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Resistance and Inductance

  1. Oct 21, 2009 #1
    1. The problem statement, all variables and given/known data
    A motor has both resistance and inductance. A motor rated at 1 hp input operating at 240 V draws 4 A of current because

    a. power is lost due to resistance
    b magnetic saturation robs power
    c. inductance does not consume power
    d. friction in the bearings of the motor
    e. (a) and (b)


    2. Relevant equations
    P = VI


    3. The attempt at a solution
    I try to calculate the current :

    P = 1 hp [tex]\approx[/tex] 746 W

    [tex]I = \frac{P}{V} = \frac{746}{240} = 3.1 A[/tex]

    In fact, the current drawn is bigger. I think maybe this has something to do with back e.m.f. but when back emf exists, the current drawn should be smaller (below 3.1 A). Can someone give me a hint to think about?

    Thanks
     
  2. jcsd
  3. Oct 21, 2009 #2

    rl.bhat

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    In Ac circuit the average power consumption is given by
    P = Vrms*Irms*cosφ. cosφ is called power factor. For pure resistance its value is one. For pure Inductance its value is zero. In LR circuit 0<cosφ<1.
    Power is consumed to overcome losses due to friction,heating in the resistance etc.
    In the circuit maximum current may be 4A, But because of power factor, it appears to be consuming only 3.1A.
     
  4. Oct 21, 2009 #3

    vk6kro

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    Motors are rated according to output power. So 1 HP is output.
    So, 746 watts out but 960 watts into the motor.

    Why would that be? What happened to the extra power?
     
  5. Oct 21, 2009 #4
    Input power=output power(work done per second against back emf)+ resistance loss power(mainly joule heating losses).If the motor is loaded so that its speed reduces then,everything else being the same, the back emf will get smaller and the current will get bigger.
     
  6. Oct 27, 2009 #5
    Hi Mr. rl.bhat, vk6kro, Dadface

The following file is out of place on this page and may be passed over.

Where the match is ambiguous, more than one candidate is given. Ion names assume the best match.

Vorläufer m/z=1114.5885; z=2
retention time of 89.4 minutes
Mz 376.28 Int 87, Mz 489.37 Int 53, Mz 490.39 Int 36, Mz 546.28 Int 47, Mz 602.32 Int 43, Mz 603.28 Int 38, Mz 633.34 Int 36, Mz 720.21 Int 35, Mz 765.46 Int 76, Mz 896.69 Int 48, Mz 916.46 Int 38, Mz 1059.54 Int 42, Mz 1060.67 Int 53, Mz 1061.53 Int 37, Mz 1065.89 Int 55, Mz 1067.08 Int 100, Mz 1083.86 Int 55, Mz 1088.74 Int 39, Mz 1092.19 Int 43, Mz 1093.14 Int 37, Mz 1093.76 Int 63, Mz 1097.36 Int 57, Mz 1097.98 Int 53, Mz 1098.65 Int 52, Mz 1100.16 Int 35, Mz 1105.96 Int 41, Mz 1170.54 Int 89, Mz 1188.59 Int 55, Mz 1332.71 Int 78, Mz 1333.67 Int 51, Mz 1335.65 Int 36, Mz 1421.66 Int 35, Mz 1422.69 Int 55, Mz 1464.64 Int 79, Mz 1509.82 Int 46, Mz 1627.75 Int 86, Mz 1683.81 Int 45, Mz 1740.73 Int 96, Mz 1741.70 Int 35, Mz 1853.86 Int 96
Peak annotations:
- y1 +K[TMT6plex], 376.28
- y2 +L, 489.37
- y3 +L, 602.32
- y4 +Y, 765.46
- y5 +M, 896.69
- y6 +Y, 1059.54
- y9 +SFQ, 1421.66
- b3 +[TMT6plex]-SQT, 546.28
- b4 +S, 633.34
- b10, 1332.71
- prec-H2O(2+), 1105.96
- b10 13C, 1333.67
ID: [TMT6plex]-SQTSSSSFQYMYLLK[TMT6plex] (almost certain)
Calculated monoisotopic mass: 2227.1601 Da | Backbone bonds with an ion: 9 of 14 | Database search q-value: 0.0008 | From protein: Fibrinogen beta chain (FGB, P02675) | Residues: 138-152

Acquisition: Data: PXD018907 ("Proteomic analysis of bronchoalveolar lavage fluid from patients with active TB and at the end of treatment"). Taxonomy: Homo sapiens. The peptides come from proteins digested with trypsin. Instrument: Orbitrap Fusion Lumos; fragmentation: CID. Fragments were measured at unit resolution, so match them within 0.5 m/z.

Sorry for taking long time to reply.
    Based on Mr. rl.bhat explanation, the extra power (difference between 764 W out and 960 W in) is consumed because of friction. Then the answer is (d).

    I have another question. "P = Vrms*Irms*cosφ. For pure Inductance its value is zero."
    This is related to choice (c). When it is pure inductance, then the average power consumed is zero. What is the meaning of this? Does this mean that inductance doesn't generate heat when current flows through it?
    And what is the meaning of 'magnetic saturation" in choice (b)? I read a little about it from wiki but I don't get it....:cry:

    Thanks
     
  7. Oct 27, 2009 #6

    rl.bhat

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    Based on Mr. rl.bhat explanation, the extra power (difference between 764 W out and 960 W in) is consumed because of friction. Then the answer is (d).
    This is not entirely true. You can reduce the frictional loss to great extent by proper lubrication. Main loss is due to the heating of the resistance.
    Current through pure inductance is called watt-less current, because it does not consume power.
    In the motor, the coils were wound on the rotor and stator core made of steel. When AC current flows through them, they become magnetized and de-magnetized. When they are fully magnetized, it is called magnetic saturation. During magnetizing and demagnetizing some energy is lost in the core due to heating.
     
    Last edited: Oct 27, 2009
  8. Oct 27, 2009 #7
    The question says the motor is rated at 1hp input. The output power of the motor is unknown. The question asks about the difference between the input power and the product of the input current and input voltage. Answers a, b, d and e are all not about input power but about output power, so they can't be right.

    Back emf does reduce the input current, but it can reduce input power even more by making the input current more out of phase with input voltage.
     
  9. Oct 27, 2009 #8

    vk6kro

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    This is an obvious typo. Motors are rated in output power sometimes given in HP.
    Horse power is a mechanical unit and motors produce mechanical output. They don't have mechanical input.
     
    Last edited: Oct 27, 2009
  10. Oct 31, 2009 #9
    I don't know whether it's typo or not, but I have checked the question once again and it writes 'input'. And what's the meaning of "mechanical input"?

    If during magnetizing and demagnetizing some energy is lost in the core due to heating, then it's true that "magnetic saturation robs power". Then, the answer will be (e). That's what I can come up with.

    Thanks
     
  11. Oct 31, 2009 #10

    vk6kro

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    Something like a generator would have "mechanical input" because the shaft of the generator is rotated by power from another source. Possibly a gasoline engine or even a water wheel.

    In that case, you could say the generator has a power input in Horse Power.

    However a motor produces mechanical power from electrical power. It rotates the shaft and this can be used to make other things move.

    This mechanical power output is the way that some motors are rated. It would be meaningless to say a motor had an input in Horse Power.

    So, it is probably a typo and it would be worth querying it with whoever gave you the problem.

    I think your answer is correct anyway.
     
  12. Nov 1, 2009 #11
    Ok. Thanks a lot for your help Mr. rl.bhat, Dadface, vk6kro, willem2 ! :smile:
     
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